Kennedy Walker urges proactivity when it comes to building more infrastructure, services and spaces for LGBTQ people of colour
A few weeks ago I turned 25, which meant I came out 5 years ago. Turning a quarter of a century induced reflections on what it has meant for my life, the community I have and that hold me, the way I move through the world and the ways it has shaped my worldview.The more comfortable I’ve become with who I am, the more I don’t allow self policing of my mannerisms, vernacular and who I show affection to. This has lead to many positive shifts including healthier relationships and improved mental health
What has shaped, pushed and sustained this transformative process wasn’t me in isolation coming to terms with who i am (although there was a lot of that), it was the community I built around me, it was the groups and individuals that welcomed me. In a society where many LGBTQ+ people are marginalised and with infrastructure such as specialised accommodation, services and community centres being continuously stripped away and under funded it’s very easy to become isolated. This is why it’s so important to not only fight to keep LGBTQ+ venues open, most of which are nightlife venues, but also proactively create a diversity of spaces we want to see.
There are a number of reasons why this is vital. Not all LGBTQ+ people are able to access or feel safe in a nightclubs or bars, we know deep rooted homophobia within society leads to substance abuse within our community making dry spaces and services vital and alternative educational spaces for LGBTQ+ people and their kin, which leads to understanding and acceptance not just tolerance to name just a few.
A report published in September last year revealed that attacks on LGBT people have seen a steep increase. The report states that more than one in five LGBT people have been verbally or physically attacked due to their sexual orientation or gender identity in the 12 months preceding the poll, which 5,000 LGBT partook in. People of colour are disproportionately impacted with one in three experiencing attacks. This is an overall 80 percent increase in the last 4 years. This coupled with the onslaught of attacks on trans folk in the media, which are no doubt linked means more community spaces are more than wanted, but are essential to the safety for LGBTQ+ people.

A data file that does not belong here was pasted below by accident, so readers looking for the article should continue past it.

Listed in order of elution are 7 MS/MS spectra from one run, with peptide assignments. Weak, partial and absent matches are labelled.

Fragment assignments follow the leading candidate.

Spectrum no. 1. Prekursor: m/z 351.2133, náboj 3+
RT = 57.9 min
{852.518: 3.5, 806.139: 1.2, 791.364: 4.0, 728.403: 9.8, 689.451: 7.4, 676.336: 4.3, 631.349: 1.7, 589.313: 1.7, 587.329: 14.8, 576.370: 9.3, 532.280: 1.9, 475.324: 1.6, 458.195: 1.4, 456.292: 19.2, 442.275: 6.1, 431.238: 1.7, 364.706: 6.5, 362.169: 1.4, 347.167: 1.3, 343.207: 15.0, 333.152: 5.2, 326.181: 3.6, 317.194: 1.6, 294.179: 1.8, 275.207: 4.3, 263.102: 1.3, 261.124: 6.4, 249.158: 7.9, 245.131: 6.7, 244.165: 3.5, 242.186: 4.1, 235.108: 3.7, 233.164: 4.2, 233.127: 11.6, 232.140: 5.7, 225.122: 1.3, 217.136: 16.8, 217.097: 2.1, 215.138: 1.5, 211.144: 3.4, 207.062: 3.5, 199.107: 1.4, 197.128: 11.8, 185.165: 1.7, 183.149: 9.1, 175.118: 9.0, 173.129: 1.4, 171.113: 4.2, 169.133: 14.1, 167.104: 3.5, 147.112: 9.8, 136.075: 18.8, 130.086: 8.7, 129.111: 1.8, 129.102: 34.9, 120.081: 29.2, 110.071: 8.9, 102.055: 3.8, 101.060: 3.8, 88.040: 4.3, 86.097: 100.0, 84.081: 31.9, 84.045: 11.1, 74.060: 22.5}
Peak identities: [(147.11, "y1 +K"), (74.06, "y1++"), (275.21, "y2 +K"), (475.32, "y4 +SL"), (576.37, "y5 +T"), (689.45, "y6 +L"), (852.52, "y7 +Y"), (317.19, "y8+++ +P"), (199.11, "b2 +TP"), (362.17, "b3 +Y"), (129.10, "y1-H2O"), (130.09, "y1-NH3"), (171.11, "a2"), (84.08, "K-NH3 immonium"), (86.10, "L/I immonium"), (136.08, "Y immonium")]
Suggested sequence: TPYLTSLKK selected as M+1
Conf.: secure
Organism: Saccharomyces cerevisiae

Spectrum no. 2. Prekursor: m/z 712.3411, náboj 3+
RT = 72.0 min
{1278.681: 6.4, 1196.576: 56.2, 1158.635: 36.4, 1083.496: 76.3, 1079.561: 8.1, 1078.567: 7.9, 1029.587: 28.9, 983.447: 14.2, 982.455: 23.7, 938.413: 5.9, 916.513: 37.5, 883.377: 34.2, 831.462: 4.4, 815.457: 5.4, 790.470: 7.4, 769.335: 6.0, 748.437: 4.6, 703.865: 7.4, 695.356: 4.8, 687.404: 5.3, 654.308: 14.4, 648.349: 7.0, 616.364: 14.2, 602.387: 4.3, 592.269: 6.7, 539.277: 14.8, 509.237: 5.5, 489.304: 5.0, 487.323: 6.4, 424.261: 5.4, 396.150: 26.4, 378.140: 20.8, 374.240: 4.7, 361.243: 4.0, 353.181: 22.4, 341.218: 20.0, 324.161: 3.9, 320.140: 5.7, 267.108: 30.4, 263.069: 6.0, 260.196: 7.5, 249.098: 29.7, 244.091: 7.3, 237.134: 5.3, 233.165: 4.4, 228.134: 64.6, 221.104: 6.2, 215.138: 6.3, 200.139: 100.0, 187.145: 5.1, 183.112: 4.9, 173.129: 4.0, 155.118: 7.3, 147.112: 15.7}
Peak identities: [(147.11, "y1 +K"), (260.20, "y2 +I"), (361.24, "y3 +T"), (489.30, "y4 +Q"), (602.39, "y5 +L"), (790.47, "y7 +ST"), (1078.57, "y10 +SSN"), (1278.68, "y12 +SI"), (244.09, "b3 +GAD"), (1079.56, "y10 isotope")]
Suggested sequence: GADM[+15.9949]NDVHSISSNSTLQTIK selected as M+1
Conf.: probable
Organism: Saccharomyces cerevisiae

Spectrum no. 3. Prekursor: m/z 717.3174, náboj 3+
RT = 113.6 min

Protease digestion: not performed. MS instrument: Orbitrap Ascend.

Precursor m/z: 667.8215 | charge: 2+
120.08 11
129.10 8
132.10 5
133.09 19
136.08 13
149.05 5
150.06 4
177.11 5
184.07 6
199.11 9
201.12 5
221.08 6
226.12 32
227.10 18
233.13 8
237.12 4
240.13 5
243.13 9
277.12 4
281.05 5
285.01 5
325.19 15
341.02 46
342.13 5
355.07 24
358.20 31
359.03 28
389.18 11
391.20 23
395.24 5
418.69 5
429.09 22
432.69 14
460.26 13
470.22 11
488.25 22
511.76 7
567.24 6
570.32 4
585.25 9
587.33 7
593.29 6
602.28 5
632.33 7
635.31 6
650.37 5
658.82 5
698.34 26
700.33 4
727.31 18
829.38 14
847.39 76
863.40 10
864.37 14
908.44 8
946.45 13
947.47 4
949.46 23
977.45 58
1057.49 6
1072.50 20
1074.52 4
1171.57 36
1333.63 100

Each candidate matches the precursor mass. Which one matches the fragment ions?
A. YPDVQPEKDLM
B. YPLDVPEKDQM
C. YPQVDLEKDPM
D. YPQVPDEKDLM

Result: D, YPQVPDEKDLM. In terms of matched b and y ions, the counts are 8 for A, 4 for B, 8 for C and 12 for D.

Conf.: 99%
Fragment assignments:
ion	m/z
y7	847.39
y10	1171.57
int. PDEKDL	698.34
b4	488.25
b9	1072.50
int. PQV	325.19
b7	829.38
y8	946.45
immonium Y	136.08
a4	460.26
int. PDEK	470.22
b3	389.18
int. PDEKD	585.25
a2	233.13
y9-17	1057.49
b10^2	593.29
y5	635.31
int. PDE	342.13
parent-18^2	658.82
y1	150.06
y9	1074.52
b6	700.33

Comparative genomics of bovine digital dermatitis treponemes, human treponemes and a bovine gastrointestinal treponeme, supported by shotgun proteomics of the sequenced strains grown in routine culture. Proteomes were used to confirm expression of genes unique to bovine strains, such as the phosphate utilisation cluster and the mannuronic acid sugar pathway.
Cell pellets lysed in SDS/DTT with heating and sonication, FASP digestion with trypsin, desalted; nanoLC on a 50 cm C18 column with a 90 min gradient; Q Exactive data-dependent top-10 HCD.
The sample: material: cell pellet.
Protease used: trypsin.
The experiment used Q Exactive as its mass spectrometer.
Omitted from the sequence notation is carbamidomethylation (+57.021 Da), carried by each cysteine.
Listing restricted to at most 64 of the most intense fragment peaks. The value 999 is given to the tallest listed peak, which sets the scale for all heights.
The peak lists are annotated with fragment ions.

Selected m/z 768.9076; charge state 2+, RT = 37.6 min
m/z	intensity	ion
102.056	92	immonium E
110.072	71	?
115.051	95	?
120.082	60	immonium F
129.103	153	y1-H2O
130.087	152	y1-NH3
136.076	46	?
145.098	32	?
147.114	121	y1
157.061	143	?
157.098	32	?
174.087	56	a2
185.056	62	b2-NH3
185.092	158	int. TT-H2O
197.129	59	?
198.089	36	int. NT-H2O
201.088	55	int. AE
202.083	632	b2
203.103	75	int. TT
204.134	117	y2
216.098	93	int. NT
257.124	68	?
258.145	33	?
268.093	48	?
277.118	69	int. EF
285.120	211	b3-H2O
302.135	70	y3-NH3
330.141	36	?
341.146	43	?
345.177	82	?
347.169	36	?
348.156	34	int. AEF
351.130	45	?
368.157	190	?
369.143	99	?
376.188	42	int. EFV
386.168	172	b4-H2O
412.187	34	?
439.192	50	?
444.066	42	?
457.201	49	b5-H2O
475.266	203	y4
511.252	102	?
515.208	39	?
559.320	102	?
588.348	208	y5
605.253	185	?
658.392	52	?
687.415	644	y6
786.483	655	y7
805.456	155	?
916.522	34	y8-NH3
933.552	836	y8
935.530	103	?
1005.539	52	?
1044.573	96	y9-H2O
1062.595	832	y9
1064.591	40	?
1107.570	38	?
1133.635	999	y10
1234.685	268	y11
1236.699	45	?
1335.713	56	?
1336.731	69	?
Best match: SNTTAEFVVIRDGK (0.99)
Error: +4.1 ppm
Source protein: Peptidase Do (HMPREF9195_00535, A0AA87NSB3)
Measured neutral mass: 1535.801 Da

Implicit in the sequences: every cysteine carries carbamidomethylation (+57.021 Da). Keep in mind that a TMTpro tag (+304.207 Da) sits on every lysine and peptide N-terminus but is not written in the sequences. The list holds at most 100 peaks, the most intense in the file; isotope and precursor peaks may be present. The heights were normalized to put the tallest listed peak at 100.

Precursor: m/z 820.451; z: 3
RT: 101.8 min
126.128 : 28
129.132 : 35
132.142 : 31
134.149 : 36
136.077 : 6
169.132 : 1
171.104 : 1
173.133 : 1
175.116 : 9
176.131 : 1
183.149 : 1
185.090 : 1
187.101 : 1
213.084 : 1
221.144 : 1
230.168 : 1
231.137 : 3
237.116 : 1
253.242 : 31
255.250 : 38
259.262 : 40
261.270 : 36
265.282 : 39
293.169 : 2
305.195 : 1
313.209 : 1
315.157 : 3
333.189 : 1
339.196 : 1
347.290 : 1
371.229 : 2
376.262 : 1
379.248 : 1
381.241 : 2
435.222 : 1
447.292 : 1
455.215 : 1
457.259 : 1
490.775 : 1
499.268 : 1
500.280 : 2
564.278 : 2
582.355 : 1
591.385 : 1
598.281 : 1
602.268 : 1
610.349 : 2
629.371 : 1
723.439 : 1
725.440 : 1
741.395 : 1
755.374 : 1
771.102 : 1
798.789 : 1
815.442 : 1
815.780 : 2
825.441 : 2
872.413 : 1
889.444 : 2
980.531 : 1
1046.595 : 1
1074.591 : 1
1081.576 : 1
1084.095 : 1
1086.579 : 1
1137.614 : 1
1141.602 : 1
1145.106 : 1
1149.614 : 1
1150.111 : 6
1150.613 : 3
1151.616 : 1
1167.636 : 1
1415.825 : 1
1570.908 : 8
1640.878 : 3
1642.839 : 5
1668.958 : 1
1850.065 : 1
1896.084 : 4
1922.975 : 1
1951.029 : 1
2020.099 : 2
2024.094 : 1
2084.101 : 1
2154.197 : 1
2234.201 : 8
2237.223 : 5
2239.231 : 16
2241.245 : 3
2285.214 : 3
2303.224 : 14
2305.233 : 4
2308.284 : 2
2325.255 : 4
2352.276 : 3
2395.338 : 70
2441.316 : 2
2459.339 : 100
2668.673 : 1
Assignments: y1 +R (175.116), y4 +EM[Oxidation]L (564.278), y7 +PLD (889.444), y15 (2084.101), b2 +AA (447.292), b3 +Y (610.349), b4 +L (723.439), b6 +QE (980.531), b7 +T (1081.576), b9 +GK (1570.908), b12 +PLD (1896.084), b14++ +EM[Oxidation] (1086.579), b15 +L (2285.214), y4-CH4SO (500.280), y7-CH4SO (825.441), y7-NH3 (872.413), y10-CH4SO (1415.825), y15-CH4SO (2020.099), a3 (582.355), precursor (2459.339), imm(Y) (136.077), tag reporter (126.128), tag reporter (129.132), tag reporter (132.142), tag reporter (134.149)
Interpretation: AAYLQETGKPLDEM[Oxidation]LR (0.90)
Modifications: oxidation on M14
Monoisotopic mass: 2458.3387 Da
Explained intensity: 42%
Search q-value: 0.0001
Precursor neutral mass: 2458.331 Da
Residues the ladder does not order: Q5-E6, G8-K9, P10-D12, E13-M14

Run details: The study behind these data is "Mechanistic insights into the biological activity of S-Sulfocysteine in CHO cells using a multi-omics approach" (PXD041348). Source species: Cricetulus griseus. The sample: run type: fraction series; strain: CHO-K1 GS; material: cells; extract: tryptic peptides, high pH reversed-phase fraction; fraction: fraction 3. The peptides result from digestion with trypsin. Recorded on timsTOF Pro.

There are communities taking matters in their own hands. The London LGBTQ+ Community Centre, which is currently in the fundraising phase of the project is a grassroots response to the lack of spaces for LGBTQ+ spaces in the capital. The centre is particularly exciting because it will be community led and ran by and for LGBTQ+ people as a not for profit in East London. In terms of what the space will be used for; it will be a fit for purpose, multi-use space, which will include a cafe, workspace, play space, information and outreach and space for performance and exhibitions.
I spoke to one of the organisers, Ola Awosika. When discussing why the centre is important he said
“When we are talking about LGBTQ+ communities i really feel there aren’t these communities or they are few and far between. I think this centre will go a long way in creating a space that is inclusive of all LGBTQ+ people. One of the values i feel we hold in the spaces we create in the meetings is every voice is heard and we try to centre the most marginalised in our community, this is something we want to bring to the centre”
He went on…
“It baffles me that we don’t have access to more of these spaces and resources in London. There’s been so much progress for gay white men and sadly there has been many in the LGBTQ+ community who have been left behind. There are many who still desperately need this space and i hope that it will remind us why us standing strong as a community is so important”
The London LGBTQ+ Community Centre has recently launched a crowd funder trying to raise 50k, go and support them. The UK has faced heavy austerity measures for the last 10 years and the first services to get the axe are specialised ones. In this case LGBTQ+ youth services. Mosaic, an LGBTQ+ youth centre, which opened every Wednesday for 15 years closed in 2016. This was a vital service for the physical and mental well being of many young people who would travel hours to get to a safe space. Any LGBTQ+ community centres that are left have either closed or are on the brink of closure due to very little or no funding.
We are not at the point where these services and spaces are not needed. When it comes to the rights and safety of LGBTQ+ folks we are far from done. With the ongoing attacks on our trans siblings in the media and on the streets, homelessness disproportionately impacting our community and the rise the the far right across the globe we need to be proactive in creating the infrastructure and spaces we need to survive.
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Kennedy Walker is a campaigner, organiser and writer. His commentary tends to focus on class, race, queerness and inequality. To find him on socials- @kwalkeronline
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